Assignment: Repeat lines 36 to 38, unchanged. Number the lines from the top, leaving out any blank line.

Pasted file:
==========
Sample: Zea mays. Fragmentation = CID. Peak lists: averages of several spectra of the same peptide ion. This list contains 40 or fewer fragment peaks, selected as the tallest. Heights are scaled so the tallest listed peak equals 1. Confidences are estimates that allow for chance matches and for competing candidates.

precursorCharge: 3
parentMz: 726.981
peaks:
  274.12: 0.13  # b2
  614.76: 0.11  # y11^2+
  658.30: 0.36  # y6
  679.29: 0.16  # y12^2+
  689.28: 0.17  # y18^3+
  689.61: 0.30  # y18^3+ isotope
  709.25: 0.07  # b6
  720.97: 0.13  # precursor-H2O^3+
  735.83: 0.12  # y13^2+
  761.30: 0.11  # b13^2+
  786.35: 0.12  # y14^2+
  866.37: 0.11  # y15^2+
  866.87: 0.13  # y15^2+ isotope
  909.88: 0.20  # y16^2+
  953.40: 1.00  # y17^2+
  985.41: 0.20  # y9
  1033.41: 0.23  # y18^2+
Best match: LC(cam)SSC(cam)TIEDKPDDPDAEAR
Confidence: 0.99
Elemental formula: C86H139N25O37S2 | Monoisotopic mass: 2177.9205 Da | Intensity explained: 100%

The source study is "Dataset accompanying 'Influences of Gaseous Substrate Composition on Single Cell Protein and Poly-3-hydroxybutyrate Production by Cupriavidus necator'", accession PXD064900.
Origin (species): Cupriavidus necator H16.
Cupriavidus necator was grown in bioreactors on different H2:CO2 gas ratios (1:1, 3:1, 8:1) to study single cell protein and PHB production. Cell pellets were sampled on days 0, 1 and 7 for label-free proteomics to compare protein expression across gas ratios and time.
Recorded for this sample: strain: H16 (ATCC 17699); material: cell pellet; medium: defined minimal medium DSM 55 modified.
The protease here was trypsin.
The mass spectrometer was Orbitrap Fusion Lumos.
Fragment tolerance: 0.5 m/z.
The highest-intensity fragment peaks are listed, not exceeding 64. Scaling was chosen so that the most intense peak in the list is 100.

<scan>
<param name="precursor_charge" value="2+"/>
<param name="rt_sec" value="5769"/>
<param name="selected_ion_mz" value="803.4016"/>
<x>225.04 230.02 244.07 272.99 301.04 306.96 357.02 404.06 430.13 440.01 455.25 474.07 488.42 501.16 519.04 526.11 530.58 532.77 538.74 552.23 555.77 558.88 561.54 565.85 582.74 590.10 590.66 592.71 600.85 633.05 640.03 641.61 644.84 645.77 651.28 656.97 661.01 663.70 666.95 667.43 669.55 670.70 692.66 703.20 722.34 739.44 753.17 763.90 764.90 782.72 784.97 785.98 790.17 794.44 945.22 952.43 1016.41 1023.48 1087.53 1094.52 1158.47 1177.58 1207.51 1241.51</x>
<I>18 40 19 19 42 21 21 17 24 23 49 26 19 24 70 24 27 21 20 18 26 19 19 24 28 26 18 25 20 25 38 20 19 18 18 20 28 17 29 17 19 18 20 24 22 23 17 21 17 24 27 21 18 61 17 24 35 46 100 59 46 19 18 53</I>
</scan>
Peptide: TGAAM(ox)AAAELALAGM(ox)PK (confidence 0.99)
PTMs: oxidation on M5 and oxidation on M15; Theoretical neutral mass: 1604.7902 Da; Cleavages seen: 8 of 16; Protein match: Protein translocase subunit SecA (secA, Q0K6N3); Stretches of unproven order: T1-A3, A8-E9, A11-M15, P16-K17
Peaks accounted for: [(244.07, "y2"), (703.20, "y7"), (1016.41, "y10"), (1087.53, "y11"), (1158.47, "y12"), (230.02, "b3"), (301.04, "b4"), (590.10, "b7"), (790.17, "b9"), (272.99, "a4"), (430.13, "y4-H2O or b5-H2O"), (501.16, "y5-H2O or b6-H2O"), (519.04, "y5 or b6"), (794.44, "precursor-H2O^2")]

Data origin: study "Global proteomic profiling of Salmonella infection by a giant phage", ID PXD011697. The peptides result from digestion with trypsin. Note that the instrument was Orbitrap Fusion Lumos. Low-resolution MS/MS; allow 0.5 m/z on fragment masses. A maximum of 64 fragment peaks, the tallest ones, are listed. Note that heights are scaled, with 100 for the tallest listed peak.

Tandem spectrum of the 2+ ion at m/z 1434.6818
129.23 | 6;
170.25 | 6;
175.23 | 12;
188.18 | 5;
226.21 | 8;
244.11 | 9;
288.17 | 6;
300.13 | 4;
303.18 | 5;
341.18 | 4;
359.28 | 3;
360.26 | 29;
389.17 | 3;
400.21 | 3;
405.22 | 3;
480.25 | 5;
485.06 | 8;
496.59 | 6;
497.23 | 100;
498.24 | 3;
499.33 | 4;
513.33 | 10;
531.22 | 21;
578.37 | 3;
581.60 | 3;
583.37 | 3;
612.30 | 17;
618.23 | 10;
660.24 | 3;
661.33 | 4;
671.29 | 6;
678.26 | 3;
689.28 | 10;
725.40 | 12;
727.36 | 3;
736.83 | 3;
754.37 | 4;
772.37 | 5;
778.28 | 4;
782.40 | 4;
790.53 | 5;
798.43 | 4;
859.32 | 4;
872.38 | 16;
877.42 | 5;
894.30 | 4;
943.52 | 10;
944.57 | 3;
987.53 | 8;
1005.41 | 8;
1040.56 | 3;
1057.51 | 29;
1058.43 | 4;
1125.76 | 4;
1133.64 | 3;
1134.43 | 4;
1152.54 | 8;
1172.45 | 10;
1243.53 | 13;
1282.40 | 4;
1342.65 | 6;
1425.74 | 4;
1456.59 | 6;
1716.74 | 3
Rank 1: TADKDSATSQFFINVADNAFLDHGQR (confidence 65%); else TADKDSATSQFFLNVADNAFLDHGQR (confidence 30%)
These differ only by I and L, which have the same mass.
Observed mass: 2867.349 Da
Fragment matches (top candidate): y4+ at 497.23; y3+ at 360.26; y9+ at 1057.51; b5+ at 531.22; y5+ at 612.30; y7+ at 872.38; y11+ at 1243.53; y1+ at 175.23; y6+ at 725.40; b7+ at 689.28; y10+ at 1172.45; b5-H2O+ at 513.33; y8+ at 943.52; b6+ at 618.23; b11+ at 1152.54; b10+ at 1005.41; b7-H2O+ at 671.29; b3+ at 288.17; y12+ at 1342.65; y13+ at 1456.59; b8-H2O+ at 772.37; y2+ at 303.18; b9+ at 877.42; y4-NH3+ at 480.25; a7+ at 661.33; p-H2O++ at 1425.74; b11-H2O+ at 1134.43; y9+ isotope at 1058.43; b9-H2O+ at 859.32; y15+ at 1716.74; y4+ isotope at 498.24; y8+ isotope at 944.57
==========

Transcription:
<param name="selected_ion_mz" value="803.4016"/>
<x>225.04 230.02 244.07 272.99 301.04 306.96 357.02 404.06 430.13 440.01 455.25 474.07 488.42 501.16 519.04 526.11 530.58 532.77 538.74 552.23 555.77 558.88 561.54 565.85 582.74 590.10 590.66 592.71 600.85 633.05 640.03 641.61 644.84 645.77 651.28 656.97 661.01 663.70 666.95 667.43 669.55 670.70 692.66 703.20 722.34 739.44 753.17 763.90 764.90 782.72 784.97 785.98 790.17 794.44 945.22 952.43 1016.41 1023.48 1087.53 1094.52 1158.47 1177.58 1207.51 1241.51</x>
<I>18 40 19 19 42 21 21 17 24 23 49 26 19 24 70 24 27 21 20 18 26 19 19 24 28 26 18 25 20 25 38 20 19 18 18 20 28 17 29 17 19 18 20 24 22 23 17 21 17 24 27 21 18 61 17 24 35 46 100 59 46 19 18 53</I>